3. Optionally, you can add an attachment so that you can see how it appears in the ticket in your Zendesk. Sometimes customers will need to send attachments to help you understand their problems.
  4. Click Send.

    The email is sent and your reply is added to the ticket as a comment.

Now let's go back to Zendesk and take a look at the updated ticket.

Solving a ticket

Now that the customer has responded with more information, let's resolve our test ticket.

To solve the test ticket
  1. Click the Views icon () in the sidebar, then select Pending tickets in the list of views.
  2. Click the title of the test ticket to open it.
  3. Review the customer comment.
  4. Enter a comment in the Public replybox.

  5. Click the arrow on the Submit button and select Solved.

You've solved your first ticket! The ticket status is Submit as Solved. The ticket status will automatically update to Closed after 4 days unless you or the customer update the ticket.

Note: This status change is controlled by something called an automation. An administrator can change the number or days it takes for a ticket to change from Solved to Closed (up to 30 days) by editing the Close ticket 4 days after status is set to solved automation.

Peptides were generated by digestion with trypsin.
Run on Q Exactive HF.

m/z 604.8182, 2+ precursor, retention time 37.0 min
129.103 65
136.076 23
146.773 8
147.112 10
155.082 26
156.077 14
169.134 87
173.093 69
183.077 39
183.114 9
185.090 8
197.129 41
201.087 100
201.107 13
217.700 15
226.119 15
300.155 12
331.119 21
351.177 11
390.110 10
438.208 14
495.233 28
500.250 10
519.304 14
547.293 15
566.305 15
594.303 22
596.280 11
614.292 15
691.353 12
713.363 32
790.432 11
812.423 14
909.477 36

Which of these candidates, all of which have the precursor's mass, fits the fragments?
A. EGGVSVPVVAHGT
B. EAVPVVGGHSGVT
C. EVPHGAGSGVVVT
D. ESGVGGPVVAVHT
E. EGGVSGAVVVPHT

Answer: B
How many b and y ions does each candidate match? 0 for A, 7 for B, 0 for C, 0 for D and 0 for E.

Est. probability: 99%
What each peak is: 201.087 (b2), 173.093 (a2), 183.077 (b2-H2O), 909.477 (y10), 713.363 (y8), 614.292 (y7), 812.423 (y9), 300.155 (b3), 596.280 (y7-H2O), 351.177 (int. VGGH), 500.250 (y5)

Reviewing a ticket's history

Zendesk keeps a history of all ticket activity, including automatic actions by automations and triggers, in the ticket history. Let's look at the history for the ticket you just solved.

To view the history of the test ticket
  1. Hover over the +add tab in the top toolbar., then select the ticket title from the recently viewed tickets section.
  2. When the ticket opens, click Events on the right above the comments area.
  3. Scroll through the list of events to see the history of the ticket.

    Notice that events by automations and triggers are also recorded, including a notification email that was sent when you solved the ticket.

  4. When you are finished, click Comments to show comments only.

Summary

In this lesson you sent a support request as a customer using email, then solved the ticket as an agent in Zendesk. This gave you an opportunity to see how email support requests become tickets and how you can easily update and manage tickets in your Zendesk.

Next Lesson: Branding your Zendesk

 

Comments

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Shirley

Is it possible to solve a ticket via your email? I know we are able to add ticket comments however is there some sort of email subject line trigger that is recognized by zendesk to mark a ticket as complete?